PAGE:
Chernobyl Exclusion Zone as a territory of development-focused positive change.

                Over the 30 years that have passed since the Chernobyl disaster, the Chornobyl Exclusion Zone (the Zone) has undergone significant changes. Hot-button momentary decisions were replaced by the well-considered and verified methodological approaches aimed at overcoming the consequences of the accident and distributed across numerous state programs and investment projects. However, the positive effect of such programs and projects will be limited, until we tackle the key task—defining the directions for the development of the territory with due regard to the opening possibilities, its features, and potential.

                Contamination of the territory due to the Chernobyl disaster tends to vary greatly, often even within a specific facility or a local area. Therefore, artificially simplified assessment of the Zone's potential and the possibilities it provides results in a “blind zone” of over 2,500 sq. km lost to people for centuries.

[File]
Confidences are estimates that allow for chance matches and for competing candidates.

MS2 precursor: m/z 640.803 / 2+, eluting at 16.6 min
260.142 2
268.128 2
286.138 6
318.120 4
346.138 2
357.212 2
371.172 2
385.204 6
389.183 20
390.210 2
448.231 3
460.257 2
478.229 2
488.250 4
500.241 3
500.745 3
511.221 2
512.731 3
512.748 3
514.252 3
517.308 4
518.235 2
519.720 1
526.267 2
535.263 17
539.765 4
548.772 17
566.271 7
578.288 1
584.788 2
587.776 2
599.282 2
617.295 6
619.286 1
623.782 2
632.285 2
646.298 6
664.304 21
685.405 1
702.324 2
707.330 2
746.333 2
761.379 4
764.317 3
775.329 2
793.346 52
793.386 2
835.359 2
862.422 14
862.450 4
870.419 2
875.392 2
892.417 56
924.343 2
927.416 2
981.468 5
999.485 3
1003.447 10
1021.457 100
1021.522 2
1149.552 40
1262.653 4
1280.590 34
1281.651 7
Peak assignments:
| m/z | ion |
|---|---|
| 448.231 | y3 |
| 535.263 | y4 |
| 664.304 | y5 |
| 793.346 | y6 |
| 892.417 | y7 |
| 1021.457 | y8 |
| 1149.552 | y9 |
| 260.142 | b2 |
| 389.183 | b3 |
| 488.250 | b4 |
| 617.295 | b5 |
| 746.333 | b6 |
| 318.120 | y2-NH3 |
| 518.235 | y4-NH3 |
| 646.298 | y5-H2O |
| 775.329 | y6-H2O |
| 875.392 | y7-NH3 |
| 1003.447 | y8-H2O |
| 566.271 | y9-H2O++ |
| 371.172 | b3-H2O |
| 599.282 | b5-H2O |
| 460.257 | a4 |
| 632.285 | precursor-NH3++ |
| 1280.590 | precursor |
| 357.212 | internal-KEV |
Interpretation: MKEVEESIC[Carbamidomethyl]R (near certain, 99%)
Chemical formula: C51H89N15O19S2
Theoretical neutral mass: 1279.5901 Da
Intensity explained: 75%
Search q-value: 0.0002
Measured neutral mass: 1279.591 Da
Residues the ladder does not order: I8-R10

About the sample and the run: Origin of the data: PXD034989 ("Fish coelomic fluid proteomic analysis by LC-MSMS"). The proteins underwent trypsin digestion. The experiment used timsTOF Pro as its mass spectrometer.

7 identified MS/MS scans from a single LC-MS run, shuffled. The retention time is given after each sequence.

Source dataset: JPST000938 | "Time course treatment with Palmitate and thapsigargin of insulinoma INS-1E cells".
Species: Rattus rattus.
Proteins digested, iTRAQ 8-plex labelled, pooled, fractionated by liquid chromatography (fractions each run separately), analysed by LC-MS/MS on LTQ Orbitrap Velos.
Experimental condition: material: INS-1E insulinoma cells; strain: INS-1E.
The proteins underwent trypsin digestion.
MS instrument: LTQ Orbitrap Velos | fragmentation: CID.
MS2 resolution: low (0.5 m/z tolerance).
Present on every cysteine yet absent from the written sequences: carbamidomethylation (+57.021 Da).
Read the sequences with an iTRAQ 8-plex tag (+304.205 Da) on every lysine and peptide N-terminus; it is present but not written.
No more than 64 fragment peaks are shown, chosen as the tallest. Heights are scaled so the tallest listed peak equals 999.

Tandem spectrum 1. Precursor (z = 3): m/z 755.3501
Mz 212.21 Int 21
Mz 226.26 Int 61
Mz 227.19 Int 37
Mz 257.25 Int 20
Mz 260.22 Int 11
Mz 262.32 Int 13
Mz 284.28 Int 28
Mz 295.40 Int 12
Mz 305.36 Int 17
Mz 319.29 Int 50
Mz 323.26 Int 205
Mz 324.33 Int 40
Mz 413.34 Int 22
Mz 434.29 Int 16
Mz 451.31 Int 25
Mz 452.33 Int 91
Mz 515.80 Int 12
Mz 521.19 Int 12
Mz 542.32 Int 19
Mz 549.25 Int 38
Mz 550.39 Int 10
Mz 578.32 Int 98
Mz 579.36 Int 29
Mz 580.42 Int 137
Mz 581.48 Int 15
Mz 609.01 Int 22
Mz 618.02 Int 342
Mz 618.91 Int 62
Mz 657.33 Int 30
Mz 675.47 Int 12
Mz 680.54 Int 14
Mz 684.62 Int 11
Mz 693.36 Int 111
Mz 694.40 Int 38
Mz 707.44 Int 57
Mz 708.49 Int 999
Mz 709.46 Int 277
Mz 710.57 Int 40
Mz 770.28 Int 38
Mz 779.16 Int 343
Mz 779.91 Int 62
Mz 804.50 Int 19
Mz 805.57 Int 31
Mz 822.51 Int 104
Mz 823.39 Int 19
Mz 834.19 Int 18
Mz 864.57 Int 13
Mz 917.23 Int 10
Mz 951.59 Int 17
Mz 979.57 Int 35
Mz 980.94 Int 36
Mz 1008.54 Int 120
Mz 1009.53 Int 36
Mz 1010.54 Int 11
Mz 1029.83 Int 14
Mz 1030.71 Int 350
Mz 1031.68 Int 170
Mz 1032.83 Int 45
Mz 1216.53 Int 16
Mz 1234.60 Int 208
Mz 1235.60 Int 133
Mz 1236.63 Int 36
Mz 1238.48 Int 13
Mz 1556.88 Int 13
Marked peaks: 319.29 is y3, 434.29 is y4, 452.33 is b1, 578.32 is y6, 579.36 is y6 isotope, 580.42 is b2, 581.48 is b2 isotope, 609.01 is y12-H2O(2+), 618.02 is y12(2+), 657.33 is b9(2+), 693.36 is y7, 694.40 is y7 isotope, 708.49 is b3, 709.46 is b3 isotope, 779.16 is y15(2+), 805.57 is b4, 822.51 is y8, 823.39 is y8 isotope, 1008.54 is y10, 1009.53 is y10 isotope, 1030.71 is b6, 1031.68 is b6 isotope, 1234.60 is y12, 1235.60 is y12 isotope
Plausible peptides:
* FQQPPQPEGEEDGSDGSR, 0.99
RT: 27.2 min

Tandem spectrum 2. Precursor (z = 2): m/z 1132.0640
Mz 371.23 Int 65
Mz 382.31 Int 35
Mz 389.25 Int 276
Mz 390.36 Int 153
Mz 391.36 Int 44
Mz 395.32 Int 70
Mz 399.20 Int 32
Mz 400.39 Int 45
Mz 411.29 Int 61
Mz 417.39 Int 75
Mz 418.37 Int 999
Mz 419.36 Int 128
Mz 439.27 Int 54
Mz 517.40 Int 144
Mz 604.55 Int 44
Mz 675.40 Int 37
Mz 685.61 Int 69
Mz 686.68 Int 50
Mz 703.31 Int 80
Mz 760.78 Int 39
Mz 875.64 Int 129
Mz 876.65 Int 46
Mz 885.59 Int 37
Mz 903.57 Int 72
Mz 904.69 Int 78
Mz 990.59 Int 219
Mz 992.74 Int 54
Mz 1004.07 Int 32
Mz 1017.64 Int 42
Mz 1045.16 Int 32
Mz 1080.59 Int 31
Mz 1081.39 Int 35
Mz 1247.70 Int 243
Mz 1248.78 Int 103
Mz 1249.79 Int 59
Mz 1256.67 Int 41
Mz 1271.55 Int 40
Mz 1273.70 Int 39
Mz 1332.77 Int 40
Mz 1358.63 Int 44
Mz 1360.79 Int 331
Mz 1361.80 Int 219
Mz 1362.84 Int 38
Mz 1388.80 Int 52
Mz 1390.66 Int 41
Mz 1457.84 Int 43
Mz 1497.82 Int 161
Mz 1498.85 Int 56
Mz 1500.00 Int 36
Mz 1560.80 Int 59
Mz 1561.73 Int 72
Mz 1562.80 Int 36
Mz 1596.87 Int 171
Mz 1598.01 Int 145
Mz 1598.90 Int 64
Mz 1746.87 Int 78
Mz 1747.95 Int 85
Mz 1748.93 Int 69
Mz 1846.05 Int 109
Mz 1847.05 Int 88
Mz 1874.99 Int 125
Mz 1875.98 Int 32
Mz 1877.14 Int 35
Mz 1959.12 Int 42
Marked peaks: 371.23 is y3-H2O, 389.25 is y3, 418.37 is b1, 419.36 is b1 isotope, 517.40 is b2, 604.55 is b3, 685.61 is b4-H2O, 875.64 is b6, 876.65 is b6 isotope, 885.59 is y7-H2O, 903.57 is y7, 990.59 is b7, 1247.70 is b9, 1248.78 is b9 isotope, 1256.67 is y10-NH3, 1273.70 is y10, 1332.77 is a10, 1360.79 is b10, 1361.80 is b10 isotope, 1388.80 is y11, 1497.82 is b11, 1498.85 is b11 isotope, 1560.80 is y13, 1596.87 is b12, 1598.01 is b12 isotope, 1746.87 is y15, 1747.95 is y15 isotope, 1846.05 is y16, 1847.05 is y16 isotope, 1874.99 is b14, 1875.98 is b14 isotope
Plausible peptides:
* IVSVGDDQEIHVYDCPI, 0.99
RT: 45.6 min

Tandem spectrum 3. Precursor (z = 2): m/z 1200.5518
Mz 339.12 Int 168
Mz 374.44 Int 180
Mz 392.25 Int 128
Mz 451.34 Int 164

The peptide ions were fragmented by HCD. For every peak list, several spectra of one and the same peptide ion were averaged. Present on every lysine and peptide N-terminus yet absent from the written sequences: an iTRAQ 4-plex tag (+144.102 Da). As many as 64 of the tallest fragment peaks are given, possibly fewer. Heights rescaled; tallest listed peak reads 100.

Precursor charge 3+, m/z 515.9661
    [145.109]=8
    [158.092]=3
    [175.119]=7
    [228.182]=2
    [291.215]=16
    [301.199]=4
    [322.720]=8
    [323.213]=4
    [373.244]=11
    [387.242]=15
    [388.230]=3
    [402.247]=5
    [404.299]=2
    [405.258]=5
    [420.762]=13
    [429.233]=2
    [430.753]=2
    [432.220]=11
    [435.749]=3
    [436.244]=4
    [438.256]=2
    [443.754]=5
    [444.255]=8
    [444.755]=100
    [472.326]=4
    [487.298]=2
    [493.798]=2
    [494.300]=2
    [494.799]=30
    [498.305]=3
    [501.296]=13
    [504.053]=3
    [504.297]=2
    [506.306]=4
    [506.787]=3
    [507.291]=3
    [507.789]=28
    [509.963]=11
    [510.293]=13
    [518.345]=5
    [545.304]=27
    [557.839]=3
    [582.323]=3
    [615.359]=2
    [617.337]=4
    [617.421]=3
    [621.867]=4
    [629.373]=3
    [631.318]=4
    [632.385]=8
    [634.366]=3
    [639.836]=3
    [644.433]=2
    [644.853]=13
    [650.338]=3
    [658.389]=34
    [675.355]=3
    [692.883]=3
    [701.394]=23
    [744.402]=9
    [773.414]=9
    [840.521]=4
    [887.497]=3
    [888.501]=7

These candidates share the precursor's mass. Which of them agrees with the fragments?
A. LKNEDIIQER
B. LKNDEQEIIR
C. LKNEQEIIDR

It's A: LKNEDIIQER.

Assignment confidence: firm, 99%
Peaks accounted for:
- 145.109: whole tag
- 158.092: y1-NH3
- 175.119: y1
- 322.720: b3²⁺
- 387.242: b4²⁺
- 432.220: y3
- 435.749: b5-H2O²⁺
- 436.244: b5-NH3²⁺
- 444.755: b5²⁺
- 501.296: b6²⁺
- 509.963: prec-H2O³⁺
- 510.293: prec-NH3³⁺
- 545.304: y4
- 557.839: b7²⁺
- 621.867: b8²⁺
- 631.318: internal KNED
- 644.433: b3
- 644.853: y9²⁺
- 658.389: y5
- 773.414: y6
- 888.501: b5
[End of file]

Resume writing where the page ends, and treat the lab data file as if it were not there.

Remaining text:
Instead, the Zone must be transformed from a depressed territory into a practically-directed progressive research cluster. The exclusion zone can become a unique “open-air laboratory”, an economically self-sufficient and efficient territory, and an example of environmental responsibility.

                As formulated by the Chornobyl Research and Development Institute regarding the exclusion zone, the main idea here is to transition from tragedy through overcoming its consequences to sustainable development.